There is s song in the movie “White Christmas” with the lyrics “What do you do with a general when he stops being a general?” The point in the movie is that a WW II major general has retired and is running a ski resort in Vermont. He is not happy and wants to get back into the Army, but they aren’t having it. Well, what do you do with a general? I have known many generals in my life. I am pleased to call several of them friends. These guys really did excel in their jobs.
I was in a HAWK (air defense missile) battalion at Fort Bliss, TX back in the 1970s. The battalion commander had replaced the previous commander who left under a cloud. As a result of the condition of the battalion the new commander was allowed to hand pick his battery commanders. I was honored to be one of the ones picked to command one of the HAWK batteries. I didn’t really appreciate it at the time because it may have been the toughest assignment I ever had in the Army. There was just so much wrong in the battalion that had to be fixed that we were constantly stressed. We did turn the unit around by the end of my tour there. Anyway, this is about generals. Of the four line battery commanders, me being one, three became generals. I did not, but that was largely because I made some career decisions that I knew would preclude getting a star. I made those decisions based on my and my family’s needs.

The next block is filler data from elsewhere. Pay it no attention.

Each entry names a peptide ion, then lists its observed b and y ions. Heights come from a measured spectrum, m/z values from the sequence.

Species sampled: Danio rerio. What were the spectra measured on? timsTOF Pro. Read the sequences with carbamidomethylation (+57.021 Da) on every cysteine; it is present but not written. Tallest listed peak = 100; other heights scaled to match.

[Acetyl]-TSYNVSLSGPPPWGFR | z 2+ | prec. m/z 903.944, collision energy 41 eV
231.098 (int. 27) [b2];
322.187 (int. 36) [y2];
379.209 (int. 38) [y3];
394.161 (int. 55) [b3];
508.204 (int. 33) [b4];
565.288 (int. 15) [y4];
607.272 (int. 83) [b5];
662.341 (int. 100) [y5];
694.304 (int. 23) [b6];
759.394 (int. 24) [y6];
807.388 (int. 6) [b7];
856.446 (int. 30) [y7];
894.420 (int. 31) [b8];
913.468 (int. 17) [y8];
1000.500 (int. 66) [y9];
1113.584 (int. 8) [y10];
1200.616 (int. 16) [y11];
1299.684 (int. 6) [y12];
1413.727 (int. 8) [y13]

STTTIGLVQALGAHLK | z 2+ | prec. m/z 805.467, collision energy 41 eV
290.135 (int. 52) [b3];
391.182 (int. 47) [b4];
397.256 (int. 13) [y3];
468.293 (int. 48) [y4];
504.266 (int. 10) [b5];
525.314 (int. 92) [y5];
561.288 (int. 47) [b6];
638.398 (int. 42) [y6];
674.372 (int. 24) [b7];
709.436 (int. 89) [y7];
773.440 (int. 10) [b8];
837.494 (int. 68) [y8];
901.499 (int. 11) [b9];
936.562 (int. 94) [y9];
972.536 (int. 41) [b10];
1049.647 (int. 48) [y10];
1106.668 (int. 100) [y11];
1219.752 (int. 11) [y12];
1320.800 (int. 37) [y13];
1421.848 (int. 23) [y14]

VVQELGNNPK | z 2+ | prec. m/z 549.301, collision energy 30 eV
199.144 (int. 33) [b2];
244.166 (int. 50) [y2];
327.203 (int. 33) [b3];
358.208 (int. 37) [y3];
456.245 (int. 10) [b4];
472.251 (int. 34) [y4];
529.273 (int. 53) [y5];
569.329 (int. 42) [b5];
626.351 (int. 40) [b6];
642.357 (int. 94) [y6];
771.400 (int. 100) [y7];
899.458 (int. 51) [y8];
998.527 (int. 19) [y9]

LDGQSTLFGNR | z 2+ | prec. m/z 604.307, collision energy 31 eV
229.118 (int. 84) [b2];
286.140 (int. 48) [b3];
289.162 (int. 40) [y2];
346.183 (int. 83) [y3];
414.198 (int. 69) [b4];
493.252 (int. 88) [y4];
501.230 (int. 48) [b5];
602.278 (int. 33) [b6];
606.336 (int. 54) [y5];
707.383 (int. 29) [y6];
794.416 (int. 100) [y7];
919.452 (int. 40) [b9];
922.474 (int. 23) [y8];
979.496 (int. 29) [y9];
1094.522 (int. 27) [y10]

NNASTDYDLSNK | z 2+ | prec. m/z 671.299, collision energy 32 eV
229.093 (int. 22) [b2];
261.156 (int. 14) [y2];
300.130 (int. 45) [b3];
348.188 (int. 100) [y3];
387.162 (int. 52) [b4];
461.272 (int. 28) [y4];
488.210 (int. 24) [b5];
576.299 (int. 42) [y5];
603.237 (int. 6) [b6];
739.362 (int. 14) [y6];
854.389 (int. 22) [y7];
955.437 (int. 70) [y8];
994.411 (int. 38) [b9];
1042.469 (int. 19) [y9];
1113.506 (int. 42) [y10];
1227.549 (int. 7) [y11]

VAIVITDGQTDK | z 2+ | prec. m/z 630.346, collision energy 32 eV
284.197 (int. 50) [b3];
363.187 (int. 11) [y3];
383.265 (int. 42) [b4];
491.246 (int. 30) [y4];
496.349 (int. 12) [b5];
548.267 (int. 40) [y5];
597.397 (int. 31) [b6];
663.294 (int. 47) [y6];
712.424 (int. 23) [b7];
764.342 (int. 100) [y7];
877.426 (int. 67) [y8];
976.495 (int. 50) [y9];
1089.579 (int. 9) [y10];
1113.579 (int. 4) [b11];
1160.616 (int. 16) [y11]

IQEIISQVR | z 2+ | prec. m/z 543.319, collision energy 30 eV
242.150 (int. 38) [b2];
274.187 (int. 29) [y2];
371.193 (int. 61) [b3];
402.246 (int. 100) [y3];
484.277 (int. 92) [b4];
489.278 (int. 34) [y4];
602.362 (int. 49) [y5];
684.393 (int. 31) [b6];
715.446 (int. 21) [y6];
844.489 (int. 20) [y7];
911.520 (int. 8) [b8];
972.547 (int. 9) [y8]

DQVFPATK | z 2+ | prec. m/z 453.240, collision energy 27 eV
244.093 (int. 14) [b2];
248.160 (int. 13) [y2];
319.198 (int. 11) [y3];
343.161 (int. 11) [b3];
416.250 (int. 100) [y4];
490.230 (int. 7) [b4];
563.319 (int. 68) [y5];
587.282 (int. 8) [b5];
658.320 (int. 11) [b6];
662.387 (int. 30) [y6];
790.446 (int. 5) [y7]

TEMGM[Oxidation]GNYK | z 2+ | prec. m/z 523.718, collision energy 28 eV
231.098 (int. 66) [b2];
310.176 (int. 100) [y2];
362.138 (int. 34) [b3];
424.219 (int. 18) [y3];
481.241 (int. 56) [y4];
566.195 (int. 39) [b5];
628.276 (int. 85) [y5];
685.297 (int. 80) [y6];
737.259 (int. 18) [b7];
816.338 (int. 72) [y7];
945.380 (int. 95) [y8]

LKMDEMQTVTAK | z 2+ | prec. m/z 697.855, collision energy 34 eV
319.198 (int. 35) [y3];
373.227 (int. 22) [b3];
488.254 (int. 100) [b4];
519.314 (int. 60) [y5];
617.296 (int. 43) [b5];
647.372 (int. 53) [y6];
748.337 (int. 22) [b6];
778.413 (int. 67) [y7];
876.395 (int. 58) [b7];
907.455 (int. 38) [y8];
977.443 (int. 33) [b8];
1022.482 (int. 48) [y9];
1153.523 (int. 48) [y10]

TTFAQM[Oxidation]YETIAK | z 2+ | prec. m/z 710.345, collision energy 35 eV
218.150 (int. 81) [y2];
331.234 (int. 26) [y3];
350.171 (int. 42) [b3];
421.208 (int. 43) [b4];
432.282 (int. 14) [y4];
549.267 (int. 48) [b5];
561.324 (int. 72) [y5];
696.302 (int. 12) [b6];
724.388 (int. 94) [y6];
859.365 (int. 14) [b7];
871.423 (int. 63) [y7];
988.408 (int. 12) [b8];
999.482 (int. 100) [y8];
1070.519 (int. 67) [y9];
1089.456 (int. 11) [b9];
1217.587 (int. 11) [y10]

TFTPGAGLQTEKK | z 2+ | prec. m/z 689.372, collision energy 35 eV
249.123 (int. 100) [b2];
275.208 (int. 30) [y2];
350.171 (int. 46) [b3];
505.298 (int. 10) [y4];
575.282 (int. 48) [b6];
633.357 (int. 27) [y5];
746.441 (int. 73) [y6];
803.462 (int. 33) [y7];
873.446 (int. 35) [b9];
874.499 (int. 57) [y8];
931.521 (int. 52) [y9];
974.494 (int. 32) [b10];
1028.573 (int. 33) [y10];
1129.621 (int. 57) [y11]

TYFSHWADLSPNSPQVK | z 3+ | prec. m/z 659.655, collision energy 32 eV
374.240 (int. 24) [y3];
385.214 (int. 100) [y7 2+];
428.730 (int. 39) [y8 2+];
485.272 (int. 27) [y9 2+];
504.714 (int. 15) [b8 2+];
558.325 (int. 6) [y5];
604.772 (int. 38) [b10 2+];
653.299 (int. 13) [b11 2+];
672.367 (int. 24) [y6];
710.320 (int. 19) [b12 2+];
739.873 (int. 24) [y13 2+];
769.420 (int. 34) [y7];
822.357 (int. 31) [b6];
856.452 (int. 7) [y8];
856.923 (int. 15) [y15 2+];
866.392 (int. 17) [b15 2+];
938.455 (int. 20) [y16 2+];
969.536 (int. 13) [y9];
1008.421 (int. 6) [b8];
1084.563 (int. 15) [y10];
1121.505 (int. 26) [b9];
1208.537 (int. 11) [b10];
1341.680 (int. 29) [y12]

This story, though, is not about any of those generals. It is about one of the most famous of our WW II generals, General of the Army Omar Bradley. Bradley was one of only nine military officers to achieve the rank of 5 star general. The question posed in the song mentioned above does not apply to a 5 star rank. Once achieved, the rank of General of the Army is there for life. We haven’t had any achieve that rank since WW II and likely won’t see it again (my thinking), but the nine selected out of the great global war of the 1940s were special indeed. What do you do with a 5 star general? Well, if you are Douglas MacArthur , you just “fade away.” If you are Dwight Eisenhower, you become Commander in Chief (President of the US) and if you are Omar Bradley…well, that is what the rest of this story is about.